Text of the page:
Coding on a computer screen, Image Source
To keep it simple, the best GPU for graphic rendering will typically be the best GPU for AI projects. However, the GPU will need to be a powerful one. The more processing capabilities of the GPU, the more parsing a neural network can do.
Realistically, there are a few factors to keep in mind when selecting an NVIDIA GPU:
- Thermal Design Power (TDP) Value
While this is a basic factor, it may well be one of the most important factors. If your GPU isn’t compatible with the rest of your PC setup, then it was all for nothing. Double-check and triple-check to make sure the GPU you purchase fits within your PC’s requirements.
TDP (Thermal Design Power) Value
Fan for cooling computer, Image Source
GPUs can become hot with all the data processing happening. The TDP value indicated by the manufacturer will let you know what the safe range should be. In many cases, a cooling system will be needed to reduce the heat and increase performance.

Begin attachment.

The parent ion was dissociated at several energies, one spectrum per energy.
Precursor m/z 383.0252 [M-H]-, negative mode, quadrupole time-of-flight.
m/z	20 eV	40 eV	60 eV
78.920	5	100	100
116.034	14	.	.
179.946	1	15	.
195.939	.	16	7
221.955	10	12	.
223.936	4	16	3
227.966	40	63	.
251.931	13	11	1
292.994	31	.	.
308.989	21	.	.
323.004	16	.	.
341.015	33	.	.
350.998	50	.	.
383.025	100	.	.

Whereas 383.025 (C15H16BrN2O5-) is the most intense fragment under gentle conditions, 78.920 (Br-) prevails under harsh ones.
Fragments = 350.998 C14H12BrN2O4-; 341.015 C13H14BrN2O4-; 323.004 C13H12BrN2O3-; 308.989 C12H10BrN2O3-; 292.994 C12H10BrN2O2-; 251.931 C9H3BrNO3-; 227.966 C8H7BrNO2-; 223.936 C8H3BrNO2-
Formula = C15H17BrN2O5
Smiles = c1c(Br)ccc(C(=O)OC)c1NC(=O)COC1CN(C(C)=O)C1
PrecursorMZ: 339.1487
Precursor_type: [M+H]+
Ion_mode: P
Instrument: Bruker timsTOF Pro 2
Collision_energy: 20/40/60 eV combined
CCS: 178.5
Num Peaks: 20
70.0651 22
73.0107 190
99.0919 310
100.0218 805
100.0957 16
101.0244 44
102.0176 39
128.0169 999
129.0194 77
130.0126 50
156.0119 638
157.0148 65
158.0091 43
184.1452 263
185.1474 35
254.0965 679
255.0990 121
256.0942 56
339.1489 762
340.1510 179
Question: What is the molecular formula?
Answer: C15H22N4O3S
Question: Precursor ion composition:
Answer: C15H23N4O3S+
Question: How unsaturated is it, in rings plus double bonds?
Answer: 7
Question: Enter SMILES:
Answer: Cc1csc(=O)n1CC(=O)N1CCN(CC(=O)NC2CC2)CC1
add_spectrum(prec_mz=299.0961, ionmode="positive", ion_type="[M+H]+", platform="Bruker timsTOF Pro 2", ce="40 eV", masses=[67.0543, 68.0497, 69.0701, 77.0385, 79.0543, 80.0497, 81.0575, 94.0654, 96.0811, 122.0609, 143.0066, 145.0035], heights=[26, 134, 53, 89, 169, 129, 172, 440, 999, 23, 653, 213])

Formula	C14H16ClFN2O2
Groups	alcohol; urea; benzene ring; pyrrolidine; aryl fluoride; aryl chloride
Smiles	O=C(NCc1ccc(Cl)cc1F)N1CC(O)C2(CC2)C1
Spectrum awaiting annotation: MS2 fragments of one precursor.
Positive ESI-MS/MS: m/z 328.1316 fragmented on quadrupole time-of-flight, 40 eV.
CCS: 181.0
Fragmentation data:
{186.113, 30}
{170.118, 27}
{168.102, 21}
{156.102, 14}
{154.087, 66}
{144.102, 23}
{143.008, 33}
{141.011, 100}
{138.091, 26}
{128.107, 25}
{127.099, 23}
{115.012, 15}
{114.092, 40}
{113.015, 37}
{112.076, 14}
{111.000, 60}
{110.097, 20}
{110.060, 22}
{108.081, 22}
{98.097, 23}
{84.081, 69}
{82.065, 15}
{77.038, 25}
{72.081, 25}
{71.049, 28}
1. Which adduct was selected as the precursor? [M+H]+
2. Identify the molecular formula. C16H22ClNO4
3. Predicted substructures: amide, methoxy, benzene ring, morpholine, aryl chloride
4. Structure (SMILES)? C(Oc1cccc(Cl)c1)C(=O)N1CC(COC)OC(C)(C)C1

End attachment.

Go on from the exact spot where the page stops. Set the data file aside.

A neural network can include a massive amount of data that needs to be processed and stored (if only temporarily). You will need a GPU with a decent memory capacity to run as smoothly as possible.
CUDA Ecosystem chart, Image Source
CUDA is the parallel computing platform designed by NVIDIA. It is the industry standard for machine learning, deep learning, and AI. The more CUDA cores, the higher the processing capabilities.
What GPUs to Use for Artificial Intelligence (AI)?
GeForce RTX 2080 Ti Founders Edition, Image Source
To give you an idea of what to look for in a NVIDIA GPU, we highly recommend the GeForce RTX 2080 Ti Founders Edition. This GPU over-delivers at every benchmark! Although it's not the newest GPU from NVIDIA and has only half the CUDA cores that the RTX 3080 Ti boasts, the price is significantly less making it a great entry-level GPU. However, if you can afford the newer GPU and it will fit in your PC configuration, then definitely go with the newer model!